source code

A Scala “file find” utility

I wanted some specific features in a “find” utility, and when I couldn’t figure out how to get them with combinations of find, awk, and other Unix commands, I wrote what I wanted in Scala. Those features are (a) showing matching filenames, (b) showing the line that matches my search pattern, and underlining the pattern in the output, (c) showing the line numbers of the matches, and (d) showing an optional number of lines from the file before and after each match.

Some RxJava example source code (Hackers at Cambridge tutorials)

I recently watched the three Hackers at Cambridge Introduction to RxJava videos, and coded along with them. If you’re interested in some example RxJava code, here’s what I typed in.

The first thing you do is create a new Gradle/Java project with these commands:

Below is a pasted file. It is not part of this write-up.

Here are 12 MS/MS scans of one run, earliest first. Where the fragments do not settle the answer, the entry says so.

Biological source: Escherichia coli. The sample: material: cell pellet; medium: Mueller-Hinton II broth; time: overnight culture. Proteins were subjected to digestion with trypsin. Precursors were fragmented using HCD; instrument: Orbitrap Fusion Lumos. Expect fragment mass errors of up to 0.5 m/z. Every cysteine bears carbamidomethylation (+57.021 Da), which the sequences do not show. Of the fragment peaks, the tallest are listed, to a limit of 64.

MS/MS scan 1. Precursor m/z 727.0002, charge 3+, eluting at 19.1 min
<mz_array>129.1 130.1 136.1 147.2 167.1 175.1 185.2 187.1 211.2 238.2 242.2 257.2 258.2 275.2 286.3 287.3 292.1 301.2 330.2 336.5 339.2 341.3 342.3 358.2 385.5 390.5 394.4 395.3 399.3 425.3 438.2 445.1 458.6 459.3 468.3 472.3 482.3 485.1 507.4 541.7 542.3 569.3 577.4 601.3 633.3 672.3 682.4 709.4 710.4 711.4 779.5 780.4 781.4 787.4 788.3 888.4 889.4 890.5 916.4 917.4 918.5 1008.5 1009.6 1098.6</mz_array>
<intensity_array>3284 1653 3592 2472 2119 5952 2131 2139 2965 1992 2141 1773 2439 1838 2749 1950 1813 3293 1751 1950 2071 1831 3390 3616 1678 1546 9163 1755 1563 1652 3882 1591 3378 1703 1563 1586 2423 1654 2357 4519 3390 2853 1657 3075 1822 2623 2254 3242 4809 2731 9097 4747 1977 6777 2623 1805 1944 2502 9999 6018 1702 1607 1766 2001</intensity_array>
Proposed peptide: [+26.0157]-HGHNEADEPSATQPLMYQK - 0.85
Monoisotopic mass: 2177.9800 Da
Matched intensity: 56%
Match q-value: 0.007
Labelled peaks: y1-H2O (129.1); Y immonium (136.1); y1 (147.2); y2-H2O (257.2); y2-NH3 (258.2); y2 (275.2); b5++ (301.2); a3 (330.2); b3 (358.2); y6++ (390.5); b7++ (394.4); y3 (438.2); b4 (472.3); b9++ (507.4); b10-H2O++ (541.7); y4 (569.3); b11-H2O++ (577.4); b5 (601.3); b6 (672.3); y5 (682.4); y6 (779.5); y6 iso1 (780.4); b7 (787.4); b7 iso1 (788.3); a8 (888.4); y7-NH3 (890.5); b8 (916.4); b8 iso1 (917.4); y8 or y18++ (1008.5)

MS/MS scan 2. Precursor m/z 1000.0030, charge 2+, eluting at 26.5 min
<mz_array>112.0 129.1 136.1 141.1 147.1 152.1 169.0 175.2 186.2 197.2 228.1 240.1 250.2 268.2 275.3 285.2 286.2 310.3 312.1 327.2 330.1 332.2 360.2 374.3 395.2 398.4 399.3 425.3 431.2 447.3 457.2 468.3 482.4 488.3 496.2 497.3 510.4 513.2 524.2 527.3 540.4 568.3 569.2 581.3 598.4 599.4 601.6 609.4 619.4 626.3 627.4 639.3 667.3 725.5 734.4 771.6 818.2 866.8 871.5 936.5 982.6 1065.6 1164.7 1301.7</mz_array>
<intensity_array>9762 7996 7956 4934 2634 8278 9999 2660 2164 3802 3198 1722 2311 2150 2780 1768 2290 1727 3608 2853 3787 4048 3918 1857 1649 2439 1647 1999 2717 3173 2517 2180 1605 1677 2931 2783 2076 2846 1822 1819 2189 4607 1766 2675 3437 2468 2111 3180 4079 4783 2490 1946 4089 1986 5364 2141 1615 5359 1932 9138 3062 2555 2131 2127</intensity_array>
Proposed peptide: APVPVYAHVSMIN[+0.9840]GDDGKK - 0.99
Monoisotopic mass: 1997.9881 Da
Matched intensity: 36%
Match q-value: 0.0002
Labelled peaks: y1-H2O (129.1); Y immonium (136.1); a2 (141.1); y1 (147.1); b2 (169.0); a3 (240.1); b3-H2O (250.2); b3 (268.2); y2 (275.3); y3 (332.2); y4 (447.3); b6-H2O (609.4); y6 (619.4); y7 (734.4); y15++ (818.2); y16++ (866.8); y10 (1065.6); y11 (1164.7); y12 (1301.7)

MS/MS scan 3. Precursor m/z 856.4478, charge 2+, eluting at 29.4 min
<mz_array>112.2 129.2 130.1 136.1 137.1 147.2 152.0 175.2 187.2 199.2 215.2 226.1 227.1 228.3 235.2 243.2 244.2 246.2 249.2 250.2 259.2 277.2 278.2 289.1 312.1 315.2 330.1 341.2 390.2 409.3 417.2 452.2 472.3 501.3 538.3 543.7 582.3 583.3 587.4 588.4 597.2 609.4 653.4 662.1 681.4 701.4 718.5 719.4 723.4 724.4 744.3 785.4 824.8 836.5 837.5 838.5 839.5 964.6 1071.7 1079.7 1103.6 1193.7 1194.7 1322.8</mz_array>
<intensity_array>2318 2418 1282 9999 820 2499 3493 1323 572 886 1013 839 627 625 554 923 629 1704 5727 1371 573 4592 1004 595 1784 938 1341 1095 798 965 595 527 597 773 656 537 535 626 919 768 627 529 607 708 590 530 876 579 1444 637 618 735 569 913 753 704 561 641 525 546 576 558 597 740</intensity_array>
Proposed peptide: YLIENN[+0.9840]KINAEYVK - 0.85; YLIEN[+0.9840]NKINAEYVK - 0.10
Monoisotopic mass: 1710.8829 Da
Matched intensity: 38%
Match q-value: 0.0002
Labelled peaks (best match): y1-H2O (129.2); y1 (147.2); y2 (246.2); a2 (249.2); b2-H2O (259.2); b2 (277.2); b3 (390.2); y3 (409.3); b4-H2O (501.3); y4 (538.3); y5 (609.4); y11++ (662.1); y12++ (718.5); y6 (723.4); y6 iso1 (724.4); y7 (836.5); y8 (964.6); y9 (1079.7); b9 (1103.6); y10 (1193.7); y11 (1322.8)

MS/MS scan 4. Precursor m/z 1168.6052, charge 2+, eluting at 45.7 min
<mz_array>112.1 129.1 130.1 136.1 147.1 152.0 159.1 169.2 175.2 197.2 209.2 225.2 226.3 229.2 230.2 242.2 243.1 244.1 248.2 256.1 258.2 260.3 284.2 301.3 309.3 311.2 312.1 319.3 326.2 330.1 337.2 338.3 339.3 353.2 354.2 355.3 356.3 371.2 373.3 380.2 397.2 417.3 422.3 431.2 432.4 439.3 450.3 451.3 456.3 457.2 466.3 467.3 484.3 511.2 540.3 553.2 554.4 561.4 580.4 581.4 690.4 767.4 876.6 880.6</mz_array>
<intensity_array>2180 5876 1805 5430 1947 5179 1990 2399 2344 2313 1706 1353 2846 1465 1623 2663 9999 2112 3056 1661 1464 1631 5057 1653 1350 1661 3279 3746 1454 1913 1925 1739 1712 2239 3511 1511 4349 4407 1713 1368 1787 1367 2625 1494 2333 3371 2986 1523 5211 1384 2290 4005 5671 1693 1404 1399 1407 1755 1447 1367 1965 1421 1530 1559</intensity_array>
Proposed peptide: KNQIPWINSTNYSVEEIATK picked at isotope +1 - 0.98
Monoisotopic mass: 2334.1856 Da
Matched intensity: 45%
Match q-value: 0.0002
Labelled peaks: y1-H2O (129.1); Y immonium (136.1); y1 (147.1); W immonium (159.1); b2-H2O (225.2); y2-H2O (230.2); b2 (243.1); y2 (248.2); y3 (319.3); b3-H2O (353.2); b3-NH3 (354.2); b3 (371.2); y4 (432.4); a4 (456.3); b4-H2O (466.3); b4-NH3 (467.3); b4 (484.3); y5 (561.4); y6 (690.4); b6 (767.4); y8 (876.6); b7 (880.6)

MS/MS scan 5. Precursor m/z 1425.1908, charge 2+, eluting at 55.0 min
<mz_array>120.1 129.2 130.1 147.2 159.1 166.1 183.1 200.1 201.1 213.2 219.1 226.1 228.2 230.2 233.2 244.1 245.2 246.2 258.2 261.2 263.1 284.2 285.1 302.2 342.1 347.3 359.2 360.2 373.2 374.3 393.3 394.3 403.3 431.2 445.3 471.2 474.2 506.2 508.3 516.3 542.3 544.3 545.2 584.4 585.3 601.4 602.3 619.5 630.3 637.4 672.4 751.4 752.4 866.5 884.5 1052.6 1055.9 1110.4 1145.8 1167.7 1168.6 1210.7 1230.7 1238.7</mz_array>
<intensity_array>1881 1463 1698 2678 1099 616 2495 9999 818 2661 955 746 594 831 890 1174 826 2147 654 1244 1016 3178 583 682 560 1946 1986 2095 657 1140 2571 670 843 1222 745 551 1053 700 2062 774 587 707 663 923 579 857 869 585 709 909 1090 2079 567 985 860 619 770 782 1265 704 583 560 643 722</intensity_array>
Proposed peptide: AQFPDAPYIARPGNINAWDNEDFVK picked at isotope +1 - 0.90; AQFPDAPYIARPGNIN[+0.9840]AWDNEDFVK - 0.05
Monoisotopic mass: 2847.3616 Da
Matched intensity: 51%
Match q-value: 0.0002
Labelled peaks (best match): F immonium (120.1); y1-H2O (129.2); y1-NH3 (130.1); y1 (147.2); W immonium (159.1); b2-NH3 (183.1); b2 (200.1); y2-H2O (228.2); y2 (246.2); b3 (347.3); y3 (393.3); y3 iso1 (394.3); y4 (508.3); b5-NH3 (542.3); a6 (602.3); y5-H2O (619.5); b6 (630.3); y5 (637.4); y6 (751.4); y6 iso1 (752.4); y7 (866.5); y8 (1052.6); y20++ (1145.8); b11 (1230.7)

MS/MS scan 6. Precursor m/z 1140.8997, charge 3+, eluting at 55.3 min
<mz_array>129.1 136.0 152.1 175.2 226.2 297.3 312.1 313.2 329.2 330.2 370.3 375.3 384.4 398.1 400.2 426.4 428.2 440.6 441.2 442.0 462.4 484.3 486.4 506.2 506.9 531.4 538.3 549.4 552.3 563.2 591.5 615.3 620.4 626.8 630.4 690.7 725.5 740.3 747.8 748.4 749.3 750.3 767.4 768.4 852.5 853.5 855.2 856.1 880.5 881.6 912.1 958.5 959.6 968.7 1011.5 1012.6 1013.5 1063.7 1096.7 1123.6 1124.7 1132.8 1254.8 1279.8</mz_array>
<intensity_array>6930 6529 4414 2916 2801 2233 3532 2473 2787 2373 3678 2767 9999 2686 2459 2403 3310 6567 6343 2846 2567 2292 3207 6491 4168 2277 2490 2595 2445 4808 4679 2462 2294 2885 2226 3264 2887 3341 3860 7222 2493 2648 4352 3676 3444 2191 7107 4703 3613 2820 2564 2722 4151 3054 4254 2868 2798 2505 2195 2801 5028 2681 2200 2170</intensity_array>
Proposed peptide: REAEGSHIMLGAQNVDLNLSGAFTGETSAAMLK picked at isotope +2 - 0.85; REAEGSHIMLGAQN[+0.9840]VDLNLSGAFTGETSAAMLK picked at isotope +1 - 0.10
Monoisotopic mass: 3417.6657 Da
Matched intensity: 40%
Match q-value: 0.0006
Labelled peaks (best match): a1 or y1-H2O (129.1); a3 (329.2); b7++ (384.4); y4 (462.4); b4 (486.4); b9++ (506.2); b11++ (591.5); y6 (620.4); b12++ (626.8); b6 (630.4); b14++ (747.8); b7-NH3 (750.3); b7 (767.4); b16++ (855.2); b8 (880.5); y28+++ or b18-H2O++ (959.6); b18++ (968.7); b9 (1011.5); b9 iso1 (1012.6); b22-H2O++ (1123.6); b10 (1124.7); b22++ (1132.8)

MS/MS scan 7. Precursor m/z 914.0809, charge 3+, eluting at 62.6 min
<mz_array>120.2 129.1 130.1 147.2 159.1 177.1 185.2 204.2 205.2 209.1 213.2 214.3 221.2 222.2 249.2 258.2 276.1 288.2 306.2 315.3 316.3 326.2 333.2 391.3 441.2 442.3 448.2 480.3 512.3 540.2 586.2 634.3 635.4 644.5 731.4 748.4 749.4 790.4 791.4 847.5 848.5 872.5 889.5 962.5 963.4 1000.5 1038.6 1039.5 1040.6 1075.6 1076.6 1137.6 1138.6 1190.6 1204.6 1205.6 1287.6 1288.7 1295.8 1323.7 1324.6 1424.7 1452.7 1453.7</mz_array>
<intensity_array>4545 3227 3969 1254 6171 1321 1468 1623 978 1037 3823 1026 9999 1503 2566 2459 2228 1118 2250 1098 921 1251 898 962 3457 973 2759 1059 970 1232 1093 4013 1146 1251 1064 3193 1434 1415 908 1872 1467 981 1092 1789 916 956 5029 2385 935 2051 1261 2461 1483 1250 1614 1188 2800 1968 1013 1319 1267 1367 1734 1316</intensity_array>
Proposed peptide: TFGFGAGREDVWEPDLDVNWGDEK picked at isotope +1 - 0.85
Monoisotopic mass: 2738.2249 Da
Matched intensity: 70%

mkdir MyProject
cd MyProject
gradle init --type java-application

With that project created you can begin creating some Java/RxJava code.

Show me your flowcharts and conceal your tables ...

“Show me your flowcharts (source code), and conceal your tables (domain model), and I shall continue to be mystified; show me your tables (domain model) and I won’t usually need your flowcharts (source code): they’ll be obvious.”

~ Fred Brooks, “The Mythical Man Month

A look at how the Scala `lazy val` syntax gets converted into Java code (bytecode)

Table of Contents1 - A little `lazy val` conversion example2 - A second `lazy val` conversion example3 - One more `lazy val` conversion example4 - The end

I don’t have any major conclusions to share in this blog post, but ... what I was curious about is how Scala implements “lazy val” fields. That is, when the Scala code I write is translated into a .class file and bytecode that a JVM can understand, what does that resulting code look like?